Belts require tension to work properly, an offroad vehicle like this must have plenty of wheel travel to clear obstacles. Plus belt drives are much heavier (wide pulleys instead of skinny sprockets).

      • Dave says:

        I’m going to be the chain was chosen for it’s resistance to contamination. Belt drive is less than 1/2 the weight. The Gates belts are so lightweight you don’t believe they’re strong enough when you handle them and the rear sprocket is aluminum, not steel. VERY light.As for the tension, they would use an idler pulley to manage that.

        • Norm G. says:

          i’m going to go with they chose chain for outright serviceability in the field and the durability of worse case scenario. in chain world you have masterlinks. in belt world often times you’re removing the whole shootin’ match of a rear wheel and a swingarm just to do a swap… that is unless you’re an “out of box” thinker like one E. Buell.

          as you mention modern gates belts are light, plus they’re hella-durable. so durable in fact they can send a 2-cyl, 90V superbike hurtling through 200mph (gates is the contractor for Ducati’s cam belts). still, no belt is a match for the edge of any marine’s KABAR.

  17. James says:

    Tough, light weight, finely tuned fully adjustable suspension, aggressive footpegs , handguards, WOW!! What will they think of next? Sounds like my CRF 450 R. But seriously, it has good HP and killer torque. Wouldn’t mind trying it myself. Wonder what the range is before you are hoofing it, probably classified. Swappable batteries are only useful if you have one. One obvious screw up though (but this is probably only a prototype) is the front brake hose routing, what dimwit designed that, he should be made to ride down Blue Disk downhill trail (local trail) with a ripped out front brake hose and IF he survives, be flogged, then fired.

  18. Michael says:

    I might be in the minority but I appreciate the electric motorcycle information.

    While I love two strokes, thumpers and 190 hp liter bikes – I realize electric bikes are the future.

    Traction control and electric motors were made for each other. Quiet dirt bikes will keep our off road parks open.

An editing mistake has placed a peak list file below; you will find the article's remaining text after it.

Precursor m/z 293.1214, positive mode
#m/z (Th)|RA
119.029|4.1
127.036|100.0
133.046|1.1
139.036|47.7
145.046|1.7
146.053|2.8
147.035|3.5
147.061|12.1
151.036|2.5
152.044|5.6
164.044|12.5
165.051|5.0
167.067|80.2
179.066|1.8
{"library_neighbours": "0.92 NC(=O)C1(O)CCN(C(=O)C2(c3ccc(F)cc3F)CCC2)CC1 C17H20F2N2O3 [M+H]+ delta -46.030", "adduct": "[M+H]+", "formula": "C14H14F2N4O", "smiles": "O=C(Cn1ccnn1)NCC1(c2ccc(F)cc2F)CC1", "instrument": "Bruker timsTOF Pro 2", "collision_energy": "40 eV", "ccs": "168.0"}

Ok so they are not ready for everyone yet – I want to stay informed on their progress.

    • todder says:

      Ditto. The battery and charging technology is going to keep advancing to more practical levels where electric bikes become viable. I remember getting excited to see Brammo electric motorcycle’s to be sold at Best Buy, but that didn’t pan out.

      • Dave says:

        They are already viable. There are millions of users that don’t need to ride for more than an hour at a time. The only issue is that gas is still cheap in America and people are still stuck on/in their cars.

    • J$ says:

      +1 This looks like a blast to ride! Bring it on!
      By all the other moany groany comments on here I thought I was listening to the two old guys in the Muppet theater balcony.
      Seems some people just love to grumble negatively on every story on Motorcycledaily… “shaking fist at changing world passing by their front lawn”

  19. Chaz says:

    Very appropriate use of the technology, especially the switchable battery packs. When the bikes go on sale as military surplus, I will be in line to buy.

  20. Tom R says:

    How sexy! Fighting the war on terror with electric motorcycles.

  21. Carl says:

    ENOUGH WITH THE ELECTRIC MOTORCYCLES. CREATE A WHOLE NEW MAGAZINE OR CULT SOMEWHERE FOR THE THINGS. THEY ARE NOT INTERESTING IN ANY WAY. IT’S MOTORCYCLE DAILY, NOT ELECTRIC DAILY!

    • David says:

      Carl, your CapsLk key got stuck. Not a fan of technology?

    • James says:

      Well, at least it has two wheels, unlike those stupid CanAm spyder tricycles things, but hey, whatever floats your boat.

    • Gary says:

      Carl, everyone doesn’t share your thoughts on this. There is more about ICE bikes here than anything, electric has it’s place whether you like it or not. If you’re not interested, don’t read it!

    • Ayk says:

      You called them ‘motorcycles’ yourself, so they must belong, eh? When MCD starts in with quads is when I check out.